January 9, 2012

147 The Brain – Gut Connection [9 January 2012]

A neurologist trained in Russia, now practicing in the UK, has developed a program to heal the digestive tract, which has greatly benefited her patients with neurological and psychiatric disorders ranging from autism to schizophrenia. Dr. Natasha Campbell-McBride believes that brain dysfuction is usually connected to problems in the digestive system. She calls her program “Gut and Psychology Syndrome” (or GAPS) and has written a book titled “Gut and Psychology Syndrome – Natural Treatment for Autism, ADHD, Dyspraxia, Depression and Schizophrenia”.

Dr. McBride became interested in nutrition when her son was diagnosed with autism. Her research resulted in her obtaining a master’s degree in human nutrition – and in the full recovery of her son who is now symptom free. In her book McBride explains how the digestive system affects many other areas of our health including the nervous system.

There are three parts to the GAPS program:
1. A special diet to support the regeneration of the enterocytes which line the digestive tract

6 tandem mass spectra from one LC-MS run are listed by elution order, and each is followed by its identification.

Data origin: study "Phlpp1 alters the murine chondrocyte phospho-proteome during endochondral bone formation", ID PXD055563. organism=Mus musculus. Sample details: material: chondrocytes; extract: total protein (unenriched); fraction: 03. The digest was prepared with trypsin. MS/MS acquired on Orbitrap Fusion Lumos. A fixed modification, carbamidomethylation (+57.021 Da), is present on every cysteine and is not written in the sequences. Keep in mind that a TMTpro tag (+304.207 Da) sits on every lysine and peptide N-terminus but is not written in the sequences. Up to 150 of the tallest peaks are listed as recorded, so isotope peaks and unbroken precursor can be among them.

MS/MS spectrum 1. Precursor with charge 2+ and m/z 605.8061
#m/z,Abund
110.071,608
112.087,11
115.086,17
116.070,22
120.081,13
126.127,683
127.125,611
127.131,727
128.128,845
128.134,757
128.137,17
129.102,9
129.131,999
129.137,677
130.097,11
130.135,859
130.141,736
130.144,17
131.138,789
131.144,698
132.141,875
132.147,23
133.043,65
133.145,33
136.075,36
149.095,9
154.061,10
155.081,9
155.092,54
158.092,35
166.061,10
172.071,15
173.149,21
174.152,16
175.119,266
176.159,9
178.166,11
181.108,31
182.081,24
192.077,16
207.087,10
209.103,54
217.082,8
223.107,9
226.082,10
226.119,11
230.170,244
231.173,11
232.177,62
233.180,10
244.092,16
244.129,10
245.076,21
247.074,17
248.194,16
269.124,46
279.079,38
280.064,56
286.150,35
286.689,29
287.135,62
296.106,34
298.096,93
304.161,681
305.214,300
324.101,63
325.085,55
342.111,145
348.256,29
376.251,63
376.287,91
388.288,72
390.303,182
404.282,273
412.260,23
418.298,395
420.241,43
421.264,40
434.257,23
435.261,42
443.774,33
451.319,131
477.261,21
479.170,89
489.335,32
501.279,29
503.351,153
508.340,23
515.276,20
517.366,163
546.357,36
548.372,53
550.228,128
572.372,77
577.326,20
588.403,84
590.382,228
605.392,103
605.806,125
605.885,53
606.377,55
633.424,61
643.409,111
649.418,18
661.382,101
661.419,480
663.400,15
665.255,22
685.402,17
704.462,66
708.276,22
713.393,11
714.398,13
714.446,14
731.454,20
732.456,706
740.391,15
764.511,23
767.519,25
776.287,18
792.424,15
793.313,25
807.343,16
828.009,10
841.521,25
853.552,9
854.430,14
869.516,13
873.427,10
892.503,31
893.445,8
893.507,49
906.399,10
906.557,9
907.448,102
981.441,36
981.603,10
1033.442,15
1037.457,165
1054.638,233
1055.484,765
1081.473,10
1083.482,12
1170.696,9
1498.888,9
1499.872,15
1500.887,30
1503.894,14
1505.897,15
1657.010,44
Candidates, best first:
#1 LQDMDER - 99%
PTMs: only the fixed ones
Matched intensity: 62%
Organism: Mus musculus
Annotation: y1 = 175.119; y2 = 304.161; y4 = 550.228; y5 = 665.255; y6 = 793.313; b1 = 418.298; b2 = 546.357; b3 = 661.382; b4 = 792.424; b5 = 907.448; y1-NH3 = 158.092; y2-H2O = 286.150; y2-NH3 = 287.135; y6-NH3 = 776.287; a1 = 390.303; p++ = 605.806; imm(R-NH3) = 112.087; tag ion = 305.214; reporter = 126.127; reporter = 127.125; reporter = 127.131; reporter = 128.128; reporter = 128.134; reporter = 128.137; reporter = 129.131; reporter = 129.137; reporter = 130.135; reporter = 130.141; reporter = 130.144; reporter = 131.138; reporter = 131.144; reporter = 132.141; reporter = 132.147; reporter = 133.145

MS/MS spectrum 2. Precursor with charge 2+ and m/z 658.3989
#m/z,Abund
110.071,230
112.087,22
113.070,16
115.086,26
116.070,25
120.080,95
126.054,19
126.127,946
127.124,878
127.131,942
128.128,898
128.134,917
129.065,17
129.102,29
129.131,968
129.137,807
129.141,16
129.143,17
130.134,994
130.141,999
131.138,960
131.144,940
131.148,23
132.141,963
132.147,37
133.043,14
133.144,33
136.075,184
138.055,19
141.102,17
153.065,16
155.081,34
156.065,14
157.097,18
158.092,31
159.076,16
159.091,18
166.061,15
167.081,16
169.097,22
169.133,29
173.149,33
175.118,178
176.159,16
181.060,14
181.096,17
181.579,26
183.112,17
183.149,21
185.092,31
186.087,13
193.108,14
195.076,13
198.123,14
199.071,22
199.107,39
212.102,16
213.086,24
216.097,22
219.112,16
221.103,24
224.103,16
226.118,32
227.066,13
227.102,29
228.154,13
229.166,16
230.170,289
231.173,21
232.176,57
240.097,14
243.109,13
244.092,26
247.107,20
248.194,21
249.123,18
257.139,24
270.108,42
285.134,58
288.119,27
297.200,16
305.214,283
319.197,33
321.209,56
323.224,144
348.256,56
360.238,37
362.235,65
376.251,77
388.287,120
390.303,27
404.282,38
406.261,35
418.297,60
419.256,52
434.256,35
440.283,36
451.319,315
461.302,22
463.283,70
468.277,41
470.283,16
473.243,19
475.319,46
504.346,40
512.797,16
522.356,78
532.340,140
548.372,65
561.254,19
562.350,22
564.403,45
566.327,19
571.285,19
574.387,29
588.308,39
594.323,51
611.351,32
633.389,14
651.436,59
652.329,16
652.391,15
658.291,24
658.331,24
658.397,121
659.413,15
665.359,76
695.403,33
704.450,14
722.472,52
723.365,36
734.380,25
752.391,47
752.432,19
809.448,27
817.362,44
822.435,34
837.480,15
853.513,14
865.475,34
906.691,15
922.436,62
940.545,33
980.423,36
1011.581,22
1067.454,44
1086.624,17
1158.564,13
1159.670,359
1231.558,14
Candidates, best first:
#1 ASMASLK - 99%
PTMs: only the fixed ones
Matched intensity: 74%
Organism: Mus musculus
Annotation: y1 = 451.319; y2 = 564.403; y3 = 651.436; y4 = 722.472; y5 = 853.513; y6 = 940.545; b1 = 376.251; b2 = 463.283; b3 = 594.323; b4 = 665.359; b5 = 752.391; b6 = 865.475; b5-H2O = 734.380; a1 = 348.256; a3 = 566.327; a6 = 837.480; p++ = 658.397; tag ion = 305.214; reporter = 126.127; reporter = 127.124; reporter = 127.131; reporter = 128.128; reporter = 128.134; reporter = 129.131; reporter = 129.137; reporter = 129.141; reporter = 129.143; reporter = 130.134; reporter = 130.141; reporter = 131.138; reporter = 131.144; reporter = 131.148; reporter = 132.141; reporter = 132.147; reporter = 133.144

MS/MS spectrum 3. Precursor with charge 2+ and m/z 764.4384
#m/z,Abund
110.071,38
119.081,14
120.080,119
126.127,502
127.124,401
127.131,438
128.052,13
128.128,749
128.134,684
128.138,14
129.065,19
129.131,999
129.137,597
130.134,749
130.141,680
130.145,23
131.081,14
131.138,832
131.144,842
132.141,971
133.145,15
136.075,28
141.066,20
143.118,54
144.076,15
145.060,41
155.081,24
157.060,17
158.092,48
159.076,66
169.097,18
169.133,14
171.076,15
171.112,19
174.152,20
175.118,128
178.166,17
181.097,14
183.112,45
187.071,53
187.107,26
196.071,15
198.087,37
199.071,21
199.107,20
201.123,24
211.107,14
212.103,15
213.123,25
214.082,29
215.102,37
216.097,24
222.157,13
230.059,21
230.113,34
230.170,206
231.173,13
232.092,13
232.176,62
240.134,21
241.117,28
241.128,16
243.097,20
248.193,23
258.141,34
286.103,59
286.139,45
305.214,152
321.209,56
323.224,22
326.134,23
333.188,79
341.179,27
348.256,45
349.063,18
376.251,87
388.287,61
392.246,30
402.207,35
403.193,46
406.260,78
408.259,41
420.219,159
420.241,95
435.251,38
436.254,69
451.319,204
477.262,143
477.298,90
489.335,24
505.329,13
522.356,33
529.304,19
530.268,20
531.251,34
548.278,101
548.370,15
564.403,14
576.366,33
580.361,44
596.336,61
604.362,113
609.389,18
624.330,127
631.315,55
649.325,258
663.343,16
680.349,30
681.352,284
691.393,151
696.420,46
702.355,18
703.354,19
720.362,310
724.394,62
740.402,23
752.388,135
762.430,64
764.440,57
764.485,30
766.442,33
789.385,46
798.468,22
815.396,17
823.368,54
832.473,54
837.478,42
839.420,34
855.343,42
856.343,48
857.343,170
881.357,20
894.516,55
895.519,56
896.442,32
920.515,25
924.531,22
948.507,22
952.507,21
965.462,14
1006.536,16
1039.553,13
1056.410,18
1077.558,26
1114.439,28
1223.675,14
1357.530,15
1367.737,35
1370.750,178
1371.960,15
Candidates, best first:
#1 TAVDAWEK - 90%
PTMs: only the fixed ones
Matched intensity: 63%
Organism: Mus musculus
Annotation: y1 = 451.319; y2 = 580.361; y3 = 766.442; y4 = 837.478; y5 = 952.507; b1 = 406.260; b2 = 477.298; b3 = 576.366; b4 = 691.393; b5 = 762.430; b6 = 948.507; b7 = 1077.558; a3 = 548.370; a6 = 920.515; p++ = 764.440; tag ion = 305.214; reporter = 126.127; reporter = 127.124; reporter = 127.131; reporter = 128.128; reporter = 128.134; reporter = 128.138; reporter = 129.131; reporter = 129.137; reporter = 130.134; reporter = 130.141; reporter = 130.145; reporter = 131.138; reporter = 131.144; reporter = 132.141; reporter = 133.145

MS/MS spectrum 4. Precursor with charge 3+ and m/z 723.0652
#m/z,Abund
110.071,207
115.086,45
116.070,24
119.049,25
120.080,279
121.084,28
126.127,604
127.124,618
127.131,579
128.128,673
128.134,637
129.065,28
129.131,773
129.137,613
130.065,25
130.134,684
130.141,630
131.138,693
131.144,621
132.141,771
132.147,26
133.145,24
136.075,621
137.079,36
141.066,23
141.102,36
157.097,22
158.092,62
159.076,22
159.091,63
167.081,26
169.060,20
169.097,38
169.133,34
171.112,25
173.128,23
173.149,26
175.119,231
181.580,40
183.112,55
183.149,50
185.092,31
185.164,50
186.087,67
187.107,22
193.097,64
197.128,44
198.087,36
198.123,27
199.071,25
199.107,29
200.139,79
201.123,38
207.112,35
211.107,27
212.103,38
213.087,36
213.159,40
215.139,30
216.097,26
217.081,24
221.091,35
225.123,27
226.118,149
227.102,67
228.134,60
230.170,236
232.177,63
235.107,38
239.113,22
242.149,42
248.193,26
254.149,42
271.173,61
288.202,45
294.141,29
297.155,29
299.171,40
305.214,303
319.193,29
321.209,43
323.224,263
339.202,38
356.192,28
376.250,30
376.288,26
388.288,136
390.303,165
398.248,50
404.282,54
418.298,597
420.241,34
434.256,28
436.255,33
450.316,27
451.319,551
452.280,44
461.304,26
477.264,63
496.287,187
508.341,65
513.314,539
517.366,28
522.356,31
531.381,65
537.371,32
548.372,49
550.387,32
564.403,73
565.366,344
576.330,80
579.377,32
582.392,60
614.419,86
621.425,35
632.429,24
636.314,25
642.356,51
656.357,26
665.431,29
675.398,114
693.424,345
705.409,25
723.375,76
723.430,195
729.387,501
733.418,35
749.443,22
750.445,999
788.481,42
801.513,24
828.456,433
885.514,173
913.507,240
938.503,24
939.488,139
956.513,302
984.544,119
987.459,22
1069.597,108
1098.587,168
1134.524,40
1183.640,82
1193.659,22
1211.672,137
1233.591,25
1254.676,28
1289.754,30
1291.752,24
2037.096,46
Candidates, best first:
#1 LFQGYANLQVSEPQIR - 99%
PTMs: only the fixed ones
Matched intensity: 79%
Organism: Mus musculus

2. Probiotics and fermented foods to establish healthy bacteria in the gut
3. Gentle detoxification

We produce important neurotransmitters in the gut, including serotonin. This may partially explain the connection between an unhealthy gut and neurological disorders. A healthy gut lining also prevents toxins, microbes and partially digested proteins from entering the bloodstream where they can trigger a wide range of health problems throughout the body including the brain. This situation, called “Leaky Gut Syndrome” would be a good topic for a future column.

You can learn more about Dr. McBride and the GAPS program at www.doctor-natasha.com and www.GAPS.me. On the latter website there is a list of practitioners trained to lead you through the program – the closest are three in Alberta.

This article is intended for educational purposes only; for medical advice consult your licensed health practitioner.

No comments:

Post a Comment